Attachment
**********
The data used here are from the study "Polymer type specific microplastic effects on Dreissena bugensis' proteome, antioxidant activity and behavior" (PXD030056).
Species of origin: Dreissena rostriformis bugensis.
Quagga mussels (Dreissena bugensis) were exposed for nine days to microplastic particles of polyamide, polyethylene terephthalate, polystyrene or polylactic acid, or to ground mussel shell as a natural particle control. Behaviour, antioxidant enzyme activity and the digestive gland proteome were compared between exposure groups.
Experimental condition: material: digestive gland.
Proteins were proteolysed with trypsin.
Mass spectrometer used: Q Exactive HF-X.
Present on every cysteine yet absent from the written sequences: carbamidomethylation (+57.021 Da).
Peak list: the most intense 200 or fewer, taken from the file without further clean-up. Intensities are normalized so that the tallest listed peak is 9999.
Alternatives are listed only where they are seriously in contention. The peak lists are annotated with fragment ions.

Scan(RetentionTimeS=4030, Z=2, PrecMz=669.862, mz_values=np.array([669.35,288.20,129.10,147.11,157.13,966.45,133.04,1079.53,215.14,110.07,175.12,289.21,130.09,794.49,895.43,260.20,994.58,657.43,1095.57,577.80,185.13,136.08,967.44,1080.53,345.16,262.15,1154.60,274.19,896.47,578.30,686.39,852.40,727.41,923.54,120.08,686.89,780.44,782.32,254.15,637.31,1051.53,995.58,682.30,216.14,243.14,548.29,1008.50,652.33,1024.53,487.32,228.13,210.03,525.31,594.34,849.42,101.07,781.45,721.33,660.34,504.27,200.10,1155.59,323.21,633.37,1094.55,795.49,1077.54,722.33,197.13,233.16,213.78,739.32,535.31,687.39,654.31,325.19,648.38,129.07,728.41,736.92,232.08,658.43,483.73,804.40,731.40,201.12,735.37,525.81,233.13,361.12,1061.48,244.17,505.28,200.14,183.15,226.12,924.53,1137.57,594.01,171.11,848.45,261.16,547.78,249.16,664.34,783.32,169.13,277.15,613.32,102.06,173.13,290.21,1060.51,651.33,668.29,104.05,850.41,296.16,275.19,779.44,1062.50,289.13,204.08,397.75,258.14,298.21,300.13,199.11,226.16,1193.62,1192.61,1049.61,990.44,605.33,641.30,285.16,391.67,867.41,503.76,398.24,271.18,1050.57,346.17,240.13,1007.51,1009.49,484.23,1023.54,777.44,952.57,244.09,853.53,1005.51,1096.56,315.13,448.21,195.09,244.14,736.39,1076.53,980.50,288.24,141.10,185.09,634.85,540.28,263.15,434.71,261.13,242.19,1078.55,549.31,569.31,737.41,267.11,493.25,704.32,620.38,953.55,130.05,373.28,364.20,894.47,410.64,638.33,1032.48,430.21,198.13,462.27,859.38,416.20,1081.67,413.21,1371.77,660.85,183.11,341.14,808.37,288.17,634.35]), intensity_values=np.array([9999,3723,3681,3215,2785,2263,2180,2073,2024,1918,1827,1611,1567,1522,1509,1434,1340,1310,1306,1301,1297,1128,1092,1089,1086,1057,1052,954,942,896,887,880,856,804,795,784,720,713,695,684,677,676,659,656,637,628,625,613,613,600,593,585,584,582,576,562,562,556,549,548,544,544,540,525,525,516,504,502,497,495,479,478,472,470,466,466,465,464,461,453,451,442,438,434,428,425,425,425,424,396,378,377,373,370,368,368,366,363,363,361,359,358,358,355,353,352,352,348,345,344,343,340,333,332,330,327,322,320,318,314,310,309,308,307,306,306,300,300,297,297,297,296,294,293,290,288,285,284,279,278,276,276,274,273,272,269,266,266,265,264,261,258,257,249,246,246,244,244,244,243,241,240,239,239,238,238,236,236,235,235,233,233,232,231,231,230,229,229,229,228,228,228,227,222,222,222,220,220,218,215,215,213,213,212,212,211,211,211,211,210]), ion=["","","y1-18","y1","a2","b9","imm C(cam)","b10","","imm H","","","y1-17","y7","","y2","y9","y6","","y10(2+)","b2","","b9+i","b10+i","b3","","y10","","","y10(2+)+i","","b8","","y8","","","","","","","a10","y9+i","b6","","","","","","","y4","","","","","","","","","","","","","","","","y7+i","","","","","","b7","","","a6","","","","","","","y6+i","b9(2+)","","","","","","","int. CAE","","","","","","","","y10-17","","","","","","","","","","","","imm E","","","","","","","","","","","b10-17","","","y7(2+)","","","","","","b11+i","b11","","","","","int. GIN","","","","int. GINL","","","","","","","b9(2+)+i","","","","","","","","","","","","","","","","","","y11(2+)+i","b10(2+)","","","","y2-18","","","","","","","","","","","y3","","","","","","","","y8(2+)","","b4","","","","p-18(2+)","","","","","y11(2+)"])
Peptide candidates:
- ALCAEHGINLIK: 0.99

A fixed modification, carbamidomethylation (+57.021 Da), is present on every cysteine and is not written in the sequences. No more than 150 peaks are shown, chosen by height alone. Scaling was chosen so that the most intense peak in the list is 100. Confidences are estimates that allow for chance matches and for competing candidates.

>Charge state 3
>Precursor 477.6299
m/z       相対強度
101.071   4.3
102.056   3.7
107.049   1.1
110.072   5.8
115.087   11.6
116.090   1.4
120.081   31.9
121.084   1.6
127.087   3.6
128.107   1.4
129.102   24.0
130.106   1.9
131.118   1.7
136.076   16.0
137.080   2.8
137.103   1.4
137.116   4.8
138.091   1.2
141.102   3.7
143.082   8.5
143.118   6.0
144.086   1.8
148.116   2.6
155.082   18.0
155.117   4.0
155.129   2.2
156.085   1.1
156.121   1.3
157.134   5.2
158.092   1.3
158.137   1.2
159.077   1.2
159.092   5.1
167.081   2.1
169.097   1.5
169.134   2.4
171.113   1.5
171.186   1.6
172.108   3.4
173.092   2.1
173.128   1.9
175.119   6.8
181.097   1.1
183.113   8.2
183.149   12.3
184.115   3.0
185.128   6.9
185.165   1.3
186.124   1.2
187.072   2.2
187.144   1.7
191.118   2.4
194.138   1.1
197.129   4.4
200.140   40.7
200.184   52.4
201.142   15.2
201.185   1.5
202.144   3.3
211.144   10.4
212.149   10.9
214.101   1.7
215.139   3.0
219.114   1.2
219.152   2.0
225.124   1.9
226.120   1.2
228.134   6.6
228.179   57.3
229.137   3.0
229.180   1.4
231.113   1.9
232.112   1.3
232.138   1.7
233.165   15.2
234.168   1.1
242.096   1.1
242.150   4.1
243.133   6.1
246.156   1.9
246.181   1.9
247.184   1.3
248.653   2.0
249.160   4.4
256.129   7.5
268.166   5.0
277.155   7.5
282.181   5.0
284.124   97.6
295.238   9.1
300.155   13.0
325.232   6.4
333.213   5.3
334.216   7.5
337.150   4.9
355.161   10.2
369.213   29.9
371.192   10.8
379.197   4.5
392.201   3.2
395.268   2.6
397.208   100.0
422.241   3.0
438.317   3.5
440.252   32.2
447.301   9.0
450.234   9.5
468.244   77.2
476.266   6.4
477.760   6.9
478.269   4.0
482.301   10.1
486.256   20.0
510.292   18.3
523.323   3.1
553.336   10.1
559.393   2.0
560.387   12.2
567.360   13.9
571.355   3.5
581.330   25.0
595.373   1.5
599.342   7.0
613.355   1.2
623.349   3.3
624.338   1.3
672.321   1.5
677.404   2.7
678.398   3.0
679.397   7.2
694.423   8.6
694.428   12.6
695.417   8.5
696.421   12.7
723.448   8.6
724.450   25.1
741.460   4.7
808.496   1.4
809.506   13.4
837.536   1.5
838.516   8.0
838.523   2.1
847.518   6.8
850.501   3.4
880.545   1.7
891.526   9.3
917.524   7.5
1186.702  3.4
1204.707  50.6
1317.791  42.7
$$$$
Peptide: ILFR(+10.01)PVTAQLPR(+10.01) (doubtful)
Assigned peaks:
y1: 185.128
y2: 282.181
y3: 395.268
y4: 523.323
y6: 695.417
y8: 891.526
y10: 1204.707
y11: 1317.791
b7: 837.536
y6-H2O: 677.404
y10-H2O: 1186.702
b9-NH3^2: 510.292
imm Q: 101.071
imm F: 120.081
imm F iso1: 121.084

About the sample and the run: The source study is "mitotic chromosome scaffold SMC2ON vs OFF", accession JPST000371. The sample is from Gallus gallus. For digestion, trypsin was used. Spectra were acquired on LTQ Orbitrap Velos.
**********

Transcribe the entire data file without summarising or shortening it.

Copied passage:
The data used here are from the study "Polymer type specific microplastic effects on Dreissena bugensis' proteome, antioxidant activity and behavior" (PXD030056).
Species of origin: Dreissena rostriformis bugensis.
Quagga mussels (Dreissena bugensis) were exposed for nine days to microplastic particles of polyamide, polyethylene terephthalate, polystyrene or polylactic acid, or to ground mussel shell as a natural particle control. Behaviour, antioxidant enzyme activity and the digestive gland proteome were compared between exposure groups.
Experimental condition: material: digestive gland.
Proteins were proteolysed with trypsin.
Mass spectrometer used: Q Exactive HF-X.
Present on every cysteine yet absent from the written sequences: carbamidomethylation (+57.021 Da).
Peak list: the most intense 200 or fewer, taken from the file without further clean-up. Intensities are normalized so that the tallest listed peak is 9999.
Alternatives are listed only where they are seriously in contention. The peak lists are annotated with fragment ions.

Scan(RetentionTimeS=4030, Z=2, PrecMz=669.862, mz_values=np.array([669.35,288.20,129.10,147.11,157.13,966.45,133.04,1079.53,215.14,110.07,175.12,289.21,130.09,794.49,895.43,260.20,994.58,657.43,1095.57,577.80,185.13,136.08,967.44,1080.53,345.16,262.15,1154.60,274.19,896.47,578.30,686.39,852.40,727.41,923.54,120.08,686.89,780.44,782.32,254.15,637.31,1051.53,995.58,682.30,216.14,243.14,548.29,1008.50,652.33,1024.53,487.32,228.13,210.03,525.31,594.34,849.42,101.07,781.45,721.33,660.34,504.27,200.10,1155.59,323.21,633.37,1094.55,795.49,1077.54,722.33,197.13,233.16,213.78,739.32,535.31,687.39,654.31,325.19,648.38,129.07,728.41,736.92,232.08,658.43,483.73,804.40,731.40,201.12,735.37,525.81,233.13,361.12,1061.48,244.17,505.28,200.14,183.15,226.12,924.53,1137.57,594.01,171.11,848.45,261.16,547.78,249.16,664.34,783.32,169.13,277.15,613.32,102.06,173.13,290.21,1060.51,651.33,668.29,104.05,850.41,296.16,275.19,779.44,1062.50,289.13,204.08,397.75,258.14,298.21,300.13,199.11,226.16,1193.62,1192.61,1049.61,990.44,605.33,641.30,285.16,391.67,867.41,503.76,398.24,271.18,1050.57,346.17,240.13,1007.51,1009.49,484.23,1023.54,777.44,952.57,244.09,853.53,1005.51,1096.56,315.13,448.21,195.09,244.14,736.39,1076.53,980.50,288.24,141.10,185.09,634.85,540.28,263.15,434.71,261.13,242.19,1078.55,549.31,569.31,737.41,267.11,493.25,704.32,620.38,953.55,130.05,373.28,364.20,894.47,410.64,638.33,1032.48,430.21,198.13,462.27,859.38,416.20,1081.67,413.21,1371.77,660.85,183.11,341.14,808.37,288.17,634.35]), intensity_values=np.array([9999,3723,3681,3215,2785,2263,2180,2073,2024,1918,1827,1611,1567,1522,1509,1434,1340,1310,1306,1301,1297,1128,1092,1089,1086,1057,1052,954,942,896,887,880,856,804,795,784,720,713,695,684,677,676,659,656,637,628,625,613,613,600,593,585,584,582,576,562,562,556,549,548,544,544,540,525,525,516,504,502,497,495,479,478,472,470,466,466,465,464,461,453,451,442,438,434,428,425,425,425,424,396,378,377,373,370,368,368,366,363,363,361,359,358,358,355,353,352,352,348,345,344,343,340,333,332,330,327,322,320,318,314,310,309,308,307,306,306,300,300,297,297,297,296,294,293,290,288,285,284,279,278,276,276,274,273,272,269,266,266,265,264,261,258,257,249,246,246,244,244,244,243,241,240,239,239,238,238,236,236,235,235,233,233,232,231,231,230,229,229,229,228,228,228,227,222,222,222,220,220,218,215,215,213,213,212,212,211,211,211,211,210]), ion=["","","y1-18","y1","a2","b9","imm C(cam)","b10","","imm H","","","y1-17","y7","","y2","y9","y6","","y10(2+)","b2","","b9+i","b10+i","b3","","y10","","","y10(2+)+i","","b8","","y8","","","","","","","a10","y9+i","b6","","","","","","","y4","","","","","","","","","","","","","","","","y7+i","","","","","","b7","","","a6","","","","","","","y6+i","b9(2+)","","","","","","","int. CAE","","","","","","","","y10-17","","","","","","","","","","","","imm E","","","","","","","","","","","b10-17","","","y7(2+)","","","","","","b11+i","b11","","","","","int. GIN","","","","int. GINL","","","","","","","b9(2+)+i","","","","","","","","","","","","","","","","","","y11(2+)+i","b10(2+)","","","","y2-18","","","","","","","","","","","y3","","","","","","","","y8(2+)","","b4","","","","p-18(2+)","","","","","y11(2+)"])
Peptide candidates:
- ALCAEHGINLIK: 0.99

A fixed modification, carbamidomethylation (+57.021 Da), is present on every cysteine and is not written in the sequences. No more than 150 peaks are shown, chosen by height alone. Scaling was chosen so that the most intense peak in the list is 100. Confidences are estimates that allow for chance matches and for competing candidates.

>Charge state 3
>Precursor 477.6299
m/z       相対強度
101.071   4.3
102.056   3.7
107.049   1.1
110.072   5.8
115.087   11.6
116.090   1.4
120.081   31.9
121.084   1.6
127.087   3.6
128.107   1.4
129.102   24.0
130.106   1.9
131.118   1.7
136.076   16.0
137.080   2.8
137.103   1.4
137.116   4.8
138.091   1.2
141.102   3.7
143.082   8.5
143.118   6.0
144.086   1.8
148.116   2.6
155.082   18.0
155.117   4.0
155.129   2.2
156.085   1.1
156.121   1.3
157.134   5.2
158.092   1.3
158.137   1.2
159.077   1.2
159.092   5.1
167.081   2.1
169.097   1.5
169.134   2.4
171.113   1.5
171.186   1.6
172.108   3.4
173.092   2.1
173.128   1.9
175.119   6.8
181.097   1.1
183.113   8.2
183.149   12.3
184.115   3.0
185.128   6.9
185.165   1.3
186.124   1.2
187.072   2.2
187.144   1.7
191.118   2.4
194.138   1.1
197.129   4.4
200.140   40.7
200.184   52.4
201.142   15.2
201.185   1.5
202.144   3.3
211.144   10.4
212.149   10.9
214.101   1.7
215.139   3.0
219.114   1.2
219.152   2.0
225.124   1.9
226.120   1.2
228.134   6.6
228.179   57.3
229.137   3.0
229.180   1.4
231.113   1.9
232.112   1.3
232.138   1.7
233.165   15.2
234.168   1.1
242.096   1.1
242.150   4.1
243.133   6.1
246.156   1.9
246.181   1.9
247.184   1.3
248.653   2.0
249.160   4.4
256.129   7.5
268.166   5.0
277.155   7.5
282.181   5.0
284.124   97.6
295.238   9.1
300.155   13.0
325.232   6.4
333.213   5.3
334.216   7.5
337.150   4.9
355.161   10.2
369.213   29.9
371.192   10.8
379.197   4.5
392.201   3.2
395.268   2.6
397.208   100.0
422.241   3.0
438.317   3.5
440.252   32.2
447.301   9.0
450.234   9.5
468.244   77.2
476.266   6.4
477.760   6.9
478.269   4.0
482.301   10.1
486.256   20.0
510.292   18.3
523.323   3.1
553.336   10.1
559.393   2.0
560.387   12.2
567.360   13.9
571.355   3.5
581.330   25.0
595.373   1.5
599.342   7.0
613.355   1.2
623.349   3.3
624.338   1.3
672.321   1.5
677.404   2.7
678.398   3.0
679.397   7.2
694.423   8.6
694.428   12.6
695.417   8.5
696.421   12.7
723.448   8.6
724.450   25.1
741.460   4.7
808.496   1.4
809.506   13.4
837.536   1.5
838.516   8.0
838.523   2.1
847.518   6.8
850.501   3.4
880.545   1.7
891.526   9.3
917.524   7.5
1186.702  3.4
1204.707  50.6
1317.791  42.7
$$$$
Peptide: ILFR(+10.01)PVTAQLPR(+10.01) (doubtful)
Assigned peaks:
y1: 185.128
y2: 282.181
y3: 395.268
y4: 523.323
y6: 695.417
y8: 891.526
y10: 1204.707
y11: 1317.791
b7: 837.536
y6-H2O: 677.404
y10-H2O: 1186.702
b9-NH3^2: 510.292
imm Q: 101.071
imm F: 120.081
imm F iso1: 121.084

About the sample and the run: The source study is "mitotic chromosome scaffold SMC2ON vs OFF", accession JPST000371. The sample is from Gallus gallus. For digestion, trypsin was used. Spectra were acquired on LTQ Orbitrap Velos.